The Legendary Lee Miller, a lecture by Antony Penrose at the Arts Club

There is always something happening around the work of Lee Miller. Her portrait by Man Ray was the poster of the recent retrospective at the National Portrait Gallery.

Early this month Thames and Hudson published Lee Miller in Fashion with thousands of unseen photos uncovered by Antony Penrose from Vogue’s London office.

Lee Miller, © Lee Miller Archives 2013 and underlying rights holders 2013

Lee Miller, © Lee Miller Archives 2013 and underlying rights holders 2013

Last night at the Arts Club, Antony Penrose gave an engaging lecture on the legendary Lee Miller who was his mother. He gave an overall view of this surrealist artist’s surrealist life. The boy who bit Picasso is a fascinating lecturer that demonstrated that it would be more than inadequate to confine Lee Miller to the role of a muse. She indeed threw away to rules book. Not many would be able to be in turn a model, muse, an artist, a combat reporter and a gourmet chef in a lifetime.

Lee Miller by Steichen © Lee Miller Archives 2013 and underlying rights holders 2013

Lee Miller by Steichen © Lee Miller Archives 2013 and underlying rights holders 2013

She started off her modelling by accident, literally, as Condé Nast saved her life in the streets of Manhattan. She then flew to Paris where she met Man Ray with whom she lived a passionate love story.

Lee Miller/Man Ray, Neck

Lee Miller/Man Ray, Neck

There equally fervent collaboration (that they invented solarisation together) allowed her to become a photographer of her own rights in the process. The encounters with the Surrealists are a source of infinite anecdotes each being more delectable than the next.

Blood of a poet statue

Blood of a poet, statuesque muse

She started her studio in New York in 1932 before leaving for Cairo after having married Aziz Eloui Bey. Bored among the expatriates who could not compete with the charms of the likes of Jean Cocteau, she went on trips to explore Egypt. The result is a series of fantastic photographs that are far more than just landscapes thanks to the intensity of the message they convey.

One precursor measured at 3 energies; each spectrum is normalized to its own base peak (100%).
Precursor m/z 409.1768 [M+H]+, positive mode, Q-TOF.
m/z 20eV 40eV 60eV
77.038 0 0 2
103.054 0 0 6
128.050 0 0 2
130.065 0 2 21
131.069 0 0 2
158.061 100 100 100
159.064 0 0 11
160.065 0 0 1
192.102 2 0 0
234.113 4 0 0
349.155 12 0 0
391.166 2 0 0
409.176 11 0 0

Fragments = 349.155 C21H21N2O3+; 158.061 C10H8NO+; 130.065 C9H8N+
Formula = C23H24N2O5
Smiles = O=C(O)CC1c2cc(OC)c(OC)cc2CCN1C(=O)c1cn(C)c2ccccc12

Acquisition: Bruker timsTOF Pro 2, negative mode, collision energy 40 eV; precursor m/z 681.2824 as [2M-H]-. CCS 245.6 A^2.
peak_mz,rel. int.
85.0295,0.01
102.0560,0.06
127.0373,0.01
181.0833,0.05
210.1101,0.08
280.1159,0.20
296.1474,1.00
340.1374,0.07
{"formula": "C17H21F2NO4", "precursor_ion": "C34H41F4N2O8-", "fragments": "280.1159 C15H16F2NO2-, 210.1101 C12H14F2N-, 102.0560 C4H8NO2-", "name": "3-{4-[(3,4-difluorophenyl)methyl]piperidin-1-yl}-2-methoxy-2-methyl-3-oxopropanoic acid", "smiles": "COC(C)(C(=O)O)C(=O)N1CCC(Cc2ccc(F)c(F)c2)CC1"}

Lee Miller, Portrait of Space, 1937, © Lee Miller Archives 2013 and underlying rights holders 2013

Lee Miller, Portrait of Space, 1937, © Lee Miller Archives 2013 and underlying rights holders 2013

On a trip to Paris she meets Roland Penrose, surrealist artist and collector, founder of the Institute of Contemporary Art. He will be her husband until her death. They count amongst their friends Picasso who will paint 6 portraits of Lee Miller à L’Arlésienne.

Lee Miller’s Portrait as Arlésienne 1937. Oil on canvas A. & R. Penrose, England © Picasso Estate. VEGAP

Lee Miller’s Portrait as Arlésienne
1937. Oil on canvas
A. & R. Penrose, England
© Picasso Estate. VEGAP

When the Second World Wars puts an end to the festivities, Lee Miller becomes in the face of all opposition a war reporter. She does it frenetically, taking pictures of the ruins, the victims, the concentration camps managing to go ahead where the most competent war reporters were flinching. It is not surprising that upon her return she suffered from what we would call today a posttraumatic stress disorder. She went down the path of alcohol abuse that she overcame thanks to surrealist cuisine.

Lee Miller, © Lee Miller Archives 2013 and underlying rights holders 2013

Lee Miller, © Lee Miller Archives 2013 and underlying rights holders 2013

Such an inspiring and daring life makes her a forever young character whose exhibitions attracts mostly 18-25 year old and among them a large proportion of women. At then end of it all, it is difficult to define Lee Miller or assign her to a category. Like Antony Penrose did, it seems that one can only talk about The Lives of Lee Miller.

Leave a Reply

Fill in your details below or click an icon to log in:

WordPress.com Logo

You are commenting using your WordPress.com account. Log Out / Change )

Twitter picture

You are commenting using your Twitter account. Log Out / Change )

Facebook photo

You are commenting using your Facebook account. Log Out / Change )

Google+ photo

You are commenting using your Google+ account. Log Out / Change )

Connecting to %s